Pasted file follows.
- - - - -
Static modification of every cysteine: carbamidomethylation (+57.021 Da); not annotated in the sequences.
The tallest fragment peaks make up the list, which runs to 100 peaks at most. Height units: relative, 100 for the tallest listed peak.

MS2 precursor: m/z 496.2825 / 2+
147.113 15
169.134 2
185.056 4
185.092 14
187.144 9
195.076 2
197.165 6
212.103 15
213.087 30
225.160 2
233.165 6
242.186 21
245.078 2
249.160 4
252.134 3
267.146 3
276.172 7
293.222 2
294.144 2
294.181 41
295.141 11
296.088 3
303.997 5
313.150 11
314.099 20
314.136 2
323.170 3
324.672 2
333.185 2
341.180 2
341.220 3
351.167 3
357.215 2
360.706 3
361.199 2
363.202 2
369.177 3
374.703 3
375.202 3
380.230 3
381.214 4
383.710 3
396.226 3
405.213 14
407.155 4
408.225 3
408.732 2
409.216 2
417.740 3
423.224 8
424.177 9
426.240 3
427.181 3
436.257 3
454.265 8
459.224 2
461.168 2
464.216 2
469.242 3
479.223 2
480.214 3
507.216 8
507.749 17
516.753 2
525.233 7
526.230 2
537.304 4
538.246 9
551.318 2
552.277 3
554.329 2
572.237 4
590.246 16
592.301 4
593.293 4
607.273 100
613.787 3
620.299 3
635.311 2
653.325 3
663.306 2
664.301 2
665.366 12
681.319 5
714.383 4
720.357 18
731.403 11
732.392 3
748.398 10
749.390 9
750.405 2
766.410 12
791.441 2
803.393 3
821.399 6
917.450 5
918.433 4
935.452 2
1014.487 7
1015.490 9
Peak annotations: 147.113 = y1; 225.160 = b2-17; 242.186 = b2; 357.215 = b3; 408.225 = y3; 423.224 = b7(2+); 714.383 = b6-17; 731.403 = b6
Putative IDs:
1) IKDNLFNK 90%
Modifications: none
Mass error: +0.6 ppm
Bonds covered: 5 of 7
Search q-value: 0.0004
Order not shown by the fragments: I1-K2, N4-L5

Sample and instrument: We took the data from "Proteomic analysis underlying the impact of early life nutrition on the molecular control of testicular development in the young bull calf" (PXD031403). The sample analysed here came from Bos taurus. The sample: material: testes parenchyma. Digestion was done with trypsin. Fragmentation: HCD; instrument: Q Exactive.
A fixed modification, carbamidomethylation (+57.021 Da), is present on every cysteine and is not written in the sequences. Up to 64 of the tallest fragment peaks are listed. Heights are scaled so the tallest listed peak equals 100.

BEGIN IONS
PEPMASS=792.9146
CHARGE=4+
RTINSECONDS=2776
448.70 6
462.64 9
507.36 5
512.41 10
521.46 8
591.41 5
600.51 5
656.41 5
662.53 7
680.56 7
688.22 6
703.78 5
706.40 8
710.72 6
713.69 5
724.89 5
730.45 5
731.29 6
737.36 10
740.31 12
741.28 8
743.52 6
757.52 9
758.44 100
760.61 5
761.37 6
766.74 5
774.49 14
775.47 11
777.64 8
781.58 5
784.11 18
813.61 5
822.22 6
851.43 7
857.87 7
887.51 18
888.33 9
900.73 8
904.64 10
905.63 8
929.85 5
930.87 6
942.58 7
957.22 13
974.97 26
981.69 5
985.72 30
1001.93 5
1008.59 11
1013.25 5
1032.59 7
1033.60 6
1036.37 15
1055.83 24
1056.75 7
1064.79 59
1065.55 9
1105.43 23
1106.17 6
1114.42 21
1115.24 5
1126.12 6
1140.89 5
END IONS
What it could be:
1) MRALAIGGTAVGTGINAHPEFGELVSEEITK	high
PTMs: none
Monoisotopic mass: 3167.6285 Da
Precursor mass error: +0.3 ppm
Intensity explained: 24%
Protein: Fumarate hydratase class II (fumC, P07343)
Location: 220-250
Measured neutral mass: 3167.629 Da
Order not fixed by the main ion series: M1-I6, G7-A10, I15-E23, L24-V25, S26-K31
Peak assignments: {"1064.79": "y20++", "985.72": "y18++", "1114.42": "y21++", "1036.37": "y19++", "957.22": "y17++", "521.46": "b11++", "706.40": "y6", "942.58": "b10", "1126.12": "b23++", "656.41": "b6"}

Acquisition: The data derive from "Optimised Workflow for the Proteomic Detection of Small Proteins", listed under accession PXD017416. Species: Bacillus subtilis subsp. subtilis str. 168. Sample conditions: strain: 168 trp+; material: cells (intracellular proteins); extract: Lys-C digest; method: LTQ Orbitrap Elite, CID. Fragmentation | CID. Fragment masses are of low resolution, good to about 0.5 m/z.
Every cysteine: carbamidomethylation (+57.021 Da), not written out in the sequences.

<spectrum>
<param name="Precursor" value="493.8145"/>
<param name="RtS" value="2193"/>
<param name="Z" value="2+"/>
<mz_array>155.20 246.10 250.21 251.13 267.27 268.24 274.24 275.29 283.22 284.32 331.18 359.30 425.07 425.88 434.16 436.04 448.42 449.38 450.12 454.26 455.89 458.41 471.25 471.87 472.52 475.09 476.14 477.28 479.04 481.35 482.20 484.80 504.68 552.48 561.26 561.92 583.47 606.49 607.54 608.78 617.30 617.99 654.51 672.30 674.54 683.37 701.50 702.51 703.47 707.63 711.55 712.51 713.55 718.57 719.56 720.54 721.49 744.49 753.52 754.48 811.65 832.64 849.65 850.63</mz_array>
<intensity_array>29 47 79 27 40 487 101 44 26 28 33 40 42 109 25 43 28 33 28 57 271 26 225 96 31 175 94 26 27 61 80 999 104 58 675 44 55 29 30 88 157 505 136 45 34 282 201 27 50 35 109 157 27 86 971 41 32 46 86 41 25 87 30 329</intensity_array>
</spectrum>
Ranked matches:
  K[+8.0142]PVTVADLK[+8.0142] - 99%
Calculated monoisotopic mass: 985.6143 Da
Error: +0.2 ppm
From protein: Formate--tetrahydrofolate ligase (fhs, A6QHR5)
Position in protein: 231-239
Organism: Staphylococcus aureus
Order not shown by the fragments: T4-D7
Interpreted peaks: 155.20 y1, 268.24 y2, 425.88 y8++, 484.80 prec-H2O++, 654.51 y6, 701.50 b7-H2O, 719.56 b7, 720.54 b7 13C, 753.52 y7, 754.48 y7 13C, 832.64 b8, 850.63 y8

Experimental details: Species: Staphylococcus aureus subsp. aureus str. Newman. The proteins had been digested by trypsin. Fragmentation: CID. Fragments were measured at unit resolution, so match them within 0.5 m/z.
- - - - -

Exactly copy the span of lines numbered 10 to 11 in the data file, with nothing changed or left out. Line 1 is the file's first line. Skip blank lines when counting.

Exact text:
197.165 6
212.103 15